The new analysis also took a closer look at just how often large companies, with more than 500 employees, called in candidates with ethnic Asian names, compared to small companies.
Overall, large Canadian employers discriminated against candidates with Asian names about half as often as smaller employers did.
The specific size of the organization had a lot to do with these decisions. The Asian-named applicants with all-Canadian qualifications “had 20% fewer calls in the largest organizations, 39% fewer in the medium size organizations, and 37% fewer in the smallest organizations” of fewer than 50 employees, the researchers said.
In 2020, Diversity Inc. named 50 U.S. companies to be the most diverse companies in the country. Here are the top 10:
- Marriott International, Inc.
- Eli Lilly and Company
- Comcast NBCUniversal
- Toyota Motor North America, Inc.
A common occurrence
Many studies have shown that employers favor “white-sounding” names in Western countries including the United States, France, Sweden, Germany, and the UK. A Swedish study in 2007 found that candidates with Swedish names “received 50% more call-backs than Middle Eastern names,” the University of Toronto and Ryerson researchers noted.
English-sounding names are also favored over names that sound African-American when it comes to hiring, according to a 2003 study. The researchers did a field experiment where they sent almost 5000 resumes to more than 1300 employment ads in Chicago and Boston newspapers for jobs in sales, administrative help, clerical and customer services. They recorded how many people were contacted for an interview. Half were sent with stereotypically White sounding names like “Emily Walsh” or “Greg Baker,” and the other half with stereotypically Black names like “Lakisha Washington” or “Jamal Jones.”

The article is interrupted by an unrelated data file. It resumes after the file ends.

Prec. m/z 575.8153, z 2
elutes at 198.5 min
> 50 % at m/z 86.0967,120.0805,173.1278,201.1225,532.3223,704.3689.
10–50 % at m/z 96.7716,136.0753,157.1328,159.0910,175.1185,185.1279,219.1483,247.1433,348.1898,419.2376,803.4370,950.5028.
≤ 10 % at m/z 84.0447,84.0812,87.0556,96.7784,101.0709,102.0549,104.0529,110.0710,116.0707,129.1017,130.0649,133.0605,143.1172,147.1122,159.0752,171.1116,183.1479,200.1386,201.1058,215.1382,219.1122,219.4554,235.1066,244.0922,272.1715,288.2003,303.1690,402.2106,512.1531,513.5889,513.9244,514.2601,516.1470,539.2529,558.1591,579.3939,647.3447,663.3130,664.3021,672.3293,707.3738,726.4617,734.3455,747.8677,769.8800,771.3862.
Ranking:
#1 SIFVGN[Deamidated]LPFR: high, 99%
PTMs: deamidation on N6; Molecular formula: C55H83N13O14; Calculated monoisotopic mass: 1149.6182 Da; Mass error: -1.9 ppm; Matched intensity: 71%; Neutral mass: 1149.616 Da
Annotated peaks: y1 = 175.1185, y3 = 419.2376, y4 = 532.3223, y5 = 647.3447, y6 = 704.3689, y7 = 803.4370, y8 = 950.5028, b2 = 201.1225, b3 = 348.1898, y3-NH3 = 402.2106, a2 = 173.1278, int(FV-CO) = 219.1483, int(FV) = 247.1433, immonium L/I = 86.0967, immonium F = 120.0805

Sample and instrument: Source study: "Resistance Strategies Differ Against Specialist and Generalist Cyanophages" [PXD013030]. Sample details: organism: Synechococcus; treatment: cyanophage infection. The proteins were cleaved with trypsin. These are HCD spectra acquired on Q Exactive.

There was a stark difference in who made it to the next round of the hiring process, with resumes of White-sounding applicants getting 50% more callbacks. The report also claimed that despite the a company claiming to be an “Equal Opportunity Employer,” they were just as prejudiced as others.
The evidence of discrimination hasn’t gone without notice by minority job applicants, who are increasingly pushing back.
Silicon Valley data mining company Palantir Technologies, whose largest shareholder is billionaire Peter Thiel, is embroiled in an ongoing lawsuit filed by the US Department of Labor. The lawsuit alleges that Palantir discriminated against Asian job-seekers — even those reportedly as qualified as whites — and relying on an unfair referral process.
‘Discrimination in new forms’
The authors of the study about Asian names concluded with questions about the modern workplace that many companies will have to confront: “What types of employers reject applications simply on the basis of an applicant’s Asian name? And what types are unwilling to pursue applications with Asian names, even with Canadian qualifications or possibly even with some foreign qualifications? Are the ‘Asian-name averse’ employers representative of older or more traditional segments of the labour market, where skills may be required but matter less than finding employees who will be part of ‘the gang’ at work? ….These are important questions because they may suggest whether changes toward a more advanced and ‘knowledge-based’ economy is likely to break down vestiges of racial discrimination, or whether they simply maintain and practice such discrimination in new forms.”